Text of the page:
At ERN-DC we believe very deeply that every child deserves to have a great education in a physical environment conducive to learning, regardless of their race, ethnicity, socioeconomic status, or the neighborhood where they live. The mayor’s proposed FY2021 budget and Budget Support Act include a number of provisions that will ensure that this is the case for more students, including securing and modernizing a permanent home for DCPS’ Bard Early College High School, ensuring stable facilities funding for public charter schools, and leveraging co-locations to channel additional resources to DCPS schools that need them the most. These solutions are smart and will save and even generate new funds for public schools in the process. We urge the DC Council to support these difference-making proposals.
FOURTH: Ensure Schools Have Clear Guidelines, Resources, and Training to Open Safely and Protect Student & Staff Health
ERN-DC appreciates the work of the Reopen DC Education and Childcare Committee and its comprehensive report on how to reopen schools safely. DC’s agencies, however, must go a step further and share clear, actionable steps that each public school should take to protect and preserve the health, safety, and education of all children. Without this information, school leaders cannot proactively plan and communicate confidently to parents about the future. As they stand, the recommendations raise several operational and financial questions for schools and school leaders: Will schools have to hire more staff to accommodate smaller class sizes? What if there is insufficient space available for small classroom sizes? If parents and guardians keep students out of school, how does this impact enrollment count and, ultimately, school budgets? This is not to mention the challenge such a policy may present for parents or guardians: What are parents or guardians juggling jobs and other obligations expected to do on the days when students are not in school? And, perhaps most important: how does all of this impact learning and exacerbate the opportunity gap in DC?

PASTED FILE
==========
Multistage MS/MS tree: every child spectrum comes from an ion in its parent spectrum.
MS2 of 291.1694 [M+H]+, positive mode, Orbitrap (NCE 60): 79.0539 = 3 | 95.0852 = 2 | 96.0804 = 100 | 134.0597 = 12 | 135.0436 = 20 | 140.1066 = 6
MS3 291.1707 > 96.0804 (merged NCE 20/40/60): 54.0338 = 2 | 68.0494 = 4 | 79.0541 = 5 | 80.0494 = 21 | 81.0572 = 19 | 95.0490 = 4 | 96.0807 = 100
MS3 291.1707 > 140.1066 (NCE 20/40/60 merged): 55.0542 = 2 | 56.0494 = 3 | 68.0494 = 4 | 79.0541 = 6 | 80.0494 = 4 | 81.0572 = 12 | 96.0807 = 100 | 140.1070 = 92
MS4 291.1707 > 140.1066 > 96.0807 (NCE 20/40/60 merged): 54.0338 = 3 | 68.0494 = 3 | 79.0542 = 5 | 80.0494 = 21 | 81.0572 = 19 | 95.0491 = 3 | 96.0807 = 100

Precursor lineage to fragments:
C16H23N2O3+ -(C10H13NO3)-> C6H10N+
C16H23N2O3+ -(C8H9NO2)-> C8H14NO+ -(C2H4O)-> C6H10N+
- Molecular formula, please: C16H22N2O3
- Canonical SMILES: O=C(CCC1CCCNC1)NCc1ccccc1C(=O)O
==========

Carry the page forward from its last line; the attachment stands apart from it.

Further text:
Additionally, as was the case before COVID-19, schools bear the burden of addressing the many complications of systemic inequality and generational poverty. Now, however, schools must do so while simultaneously contending with the fallout from an economic and public health crisis, all with limited resources. They are heroically providing food, laptops, internet connectivity, and even personal protective equipment to students and their families. We urge Mayor Bowser and the DC Council to use federal and non-UPSFF local funding to provide schools with these critically necessary resources so as not to divert per-pupil funds from student learning.
FINALLY: Enhance Distance Learning Supports So Every Student Can Connect to Learning & More
ERN-DC urges the DC Council to ensure every student has universal access to technology and internet connectivity so they are able to engage in productive learning and every family has greater connectivity to essential social services, tele-healthcare, and job training. Bridging the digital divide in this manner is an investment in both the educational and economic future of DC.
IN CONCLUSION, our students, especially those already facing the greatest obstacles to success, urgently need the DC Council’s support. Thank you for allowing me to testify today. I welcome any questions the Committees may have.
August 16, 2018
June 27, 2018